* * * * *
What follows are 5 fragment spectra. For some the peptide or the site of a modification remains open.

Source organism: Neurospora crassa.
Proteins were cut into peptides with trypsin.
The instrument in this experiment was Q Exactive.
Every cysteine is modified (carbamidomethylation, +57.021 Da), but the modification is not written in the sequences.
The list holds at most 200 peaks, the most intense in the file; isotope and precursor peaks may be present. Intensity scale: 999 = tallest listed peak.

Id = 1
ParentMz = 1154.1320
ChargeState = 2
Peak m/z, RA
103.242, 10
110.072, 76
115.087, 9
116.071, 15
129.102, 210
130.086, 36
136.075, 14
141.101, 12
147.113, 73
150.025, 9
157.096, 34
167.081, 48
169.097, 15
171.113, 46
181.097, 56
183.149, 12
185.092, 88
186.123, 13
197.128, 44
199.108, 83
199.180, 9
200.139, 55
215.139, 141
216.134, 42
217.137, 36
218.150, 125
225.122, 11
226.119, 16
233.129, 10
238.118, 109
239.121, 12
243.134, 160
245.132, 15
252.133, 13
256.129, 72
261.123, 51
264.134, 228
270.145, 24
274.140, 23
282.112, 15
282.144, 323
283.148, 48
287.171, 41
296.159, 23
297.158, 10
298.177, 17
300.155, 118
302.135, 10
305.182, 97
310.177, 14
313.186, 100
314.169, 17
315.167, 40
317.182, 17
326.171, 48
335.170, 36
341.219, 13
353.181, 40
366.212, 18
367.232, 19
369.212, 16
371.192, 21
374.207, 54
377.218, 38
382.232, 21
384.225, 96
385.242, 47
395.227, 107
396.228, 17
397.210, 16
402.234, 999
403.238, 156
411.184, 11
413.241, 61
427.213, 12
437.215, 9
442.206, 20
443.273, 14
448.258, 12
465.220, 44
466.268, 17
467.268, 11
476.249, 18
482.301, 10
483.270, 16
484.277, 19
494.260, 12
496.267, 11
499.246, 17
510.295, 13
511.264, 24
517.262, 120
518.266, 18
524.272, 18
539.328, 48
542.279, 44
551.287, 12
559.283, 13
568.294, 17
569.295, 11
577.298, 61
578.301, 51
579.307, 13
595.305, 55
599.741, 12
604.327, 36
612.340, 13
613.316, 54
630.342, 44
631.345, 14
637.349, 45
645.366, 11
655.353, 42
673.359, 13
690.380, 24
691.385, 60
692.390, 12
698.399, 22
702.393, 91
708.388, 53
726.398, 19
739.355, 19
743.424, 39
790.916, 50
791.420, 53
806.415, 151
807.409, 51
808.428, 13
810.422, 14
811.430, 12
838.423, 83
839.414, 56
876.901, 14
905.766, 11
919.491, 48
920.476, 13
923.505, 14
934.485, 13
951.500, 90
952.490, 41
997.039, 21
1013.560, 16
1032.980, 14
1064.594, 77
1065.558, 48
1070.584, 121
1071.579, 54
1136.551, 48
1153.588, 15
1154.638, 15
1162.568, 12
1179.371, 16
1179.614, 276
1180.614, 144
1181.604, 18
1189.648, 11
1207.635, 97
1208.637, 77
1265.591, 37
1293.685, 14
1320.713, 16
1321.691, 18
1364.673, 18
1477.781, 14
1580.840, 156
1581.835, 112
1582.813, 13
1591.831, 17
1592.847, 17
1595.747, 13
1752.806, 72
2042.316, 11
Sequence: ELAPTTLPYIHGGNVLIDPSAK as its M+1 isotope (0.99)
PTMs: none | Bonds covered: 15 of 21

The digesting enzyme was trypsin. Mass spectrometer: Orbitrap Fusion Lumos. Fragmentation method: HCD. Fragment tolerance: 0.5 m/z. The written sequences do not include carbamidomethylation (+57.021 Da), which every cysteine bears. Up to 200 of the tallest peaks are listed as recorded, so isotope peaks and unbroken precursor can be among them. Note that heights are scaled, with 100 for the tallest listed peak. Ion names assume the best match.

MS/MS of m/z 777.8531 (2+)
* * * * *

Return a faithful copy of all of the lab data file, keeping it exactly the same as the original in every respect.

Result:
What follows are 5 fragment spectra. For some the peptide or the site of a modification remains open.

Source organism: Neurospora crassa.
Proteins were cut into peptides with trypsin.
The instrument in this experiment was Q Exactive.
Every cysteine is modified (carbamidomethylation, +57.021 Da), but the modification is not written in the sequences.
The list holds at most 200 peaks, the most intense in the file; isotope and precursor peaks may be present. Intensity scale: 999 = tallest listed peak.

Id = 1
ParentMz = 1154.1320
ChargeState = 2
Peak m/z, RA
103.242, 10
110.072, 76
115.087, 9
116.071, 15
129.102, 210
130.086, 36
136.075, 14
141.101, 12
147.113, 73
150.025, 9
157.096, 34
167.081, 48
169.097, 15
171.113, 46
181.097, 56
183.149, 12
185.092, 88
186.123, 13
197.128, 44
199.108, 83
199.180, 9
200.139, 55
215.139, 141
216.134, 42
217.137, 36
218.150, 125
225.122, 11
226.119, 16
233.129, 10
238.118, 109
239.121, 12
243.134, 160
245.132, 15
252.133, 13
256.129, 72
261.123, 51
264.134, 228
270.145, 24
274.140, 23
282.112, 15
282.144, 323
283.148, 48
287.171, 41
296.159, 23
297.158, 10
298.177, 17
300.155, 118
302.135, 10
305.182, 97
310.177, 14
313.186, 100
314.169, 17
315.167, 40
317.182, 17
326.171, 48
335.170, 36
341.219, 13
353.181, 40
366.212, 18
367.232, 19
369.212, 16
371.192, 21
374.207, 54
377.218, 38
382.232, 21
384.225, 96
385.242, 47
395.227, 107
396.228, 17
397.210, 16
402.234, 999
403.238, 156
411.184, 11
413.241, 61
427.213, 12
437.215, 9
442.206, 20
443.273, 14
448.258, 12
465.220, 44
466.268, 17
467.268, 11
476.249, 18
482.301, 10
483.270, 16
484.277, 19
494.260, 12
496.267, 11
499.246, 17
510.295, 13
511.264, 24
517.262, 120
518.266, 18
524.272, 18
539.328, 48
542.279, 44
551.287, 12
559.283, 13
568.294, 17
569.295, 11
577.298, 61
578.301, 51
579.307, 13
595.305, 55
599.741, 12
604.327, 36
612.340, 13
613.316, 54
630.342, 44
631.345, 14
637.349, 45
645.366, 11
655.353, 42
673.359, 13
690.380, 24
691.385, 60
692.390, 12
698.399, 22
702.393, 91
708.388, 53
726.398, 19
739.355, 19
743.424, 39
790.916, 50
791.420, 53
806.415, 151
807.409, 51
808.428, 13
810.422, 14
811.430, 12
838.423, 83
839.414, 56
876.901, 14
905.766, 11
919.491, 48
920.476, 13
923.505, 14
934.485, 13
951.500, 90
952.490, 41
997.039, 21
1013.560, 16
1032.980, 14
1064.594, 77
1065.558, 48
1070.584, 121
1071.579, 54
1136.551, 48
1153.588, 15
1154.638, 15
1162.568, 12
1179.371, 16
1179.614, 276
1180.614, 144
1181.604, 18
1189.648, 11
1207.635, 97
1208.637, 77
1265.591, 37
1293.685, 14
1320.713, 16
1321.691, 18
1364.673, 18
1477.781, 14
1580.840, 156
1581.835, 112
1582.813, 13
1591.831, 17
1592.847, 17
1595.747, 13
1752.806, 72
2042.316, 11
Sequence: ELAPTTLPYIHGGNVLIDPSAK as its M+1 isotope (0.99)
PTMs: none | Bonds covered: 15 of 21

The digesting enzyme was trypsin. Mass spectrometer: Orbitrap Fusion Lumos. Fragmentation method: HCD. Fragment tolerance: 0.5 m/z. The written sequences do not include carbamidomethylation (+57.021 Da), which every cysteine bears. Up to 200 of the tallest peaks are listed as recorded, so isotope peaks and unbroken precursor can be among them. Note that heights are scaled, with 100 for the tallest listed peak. Ion names assume the best match.

MS/MS of m/z 777.8531 (2+)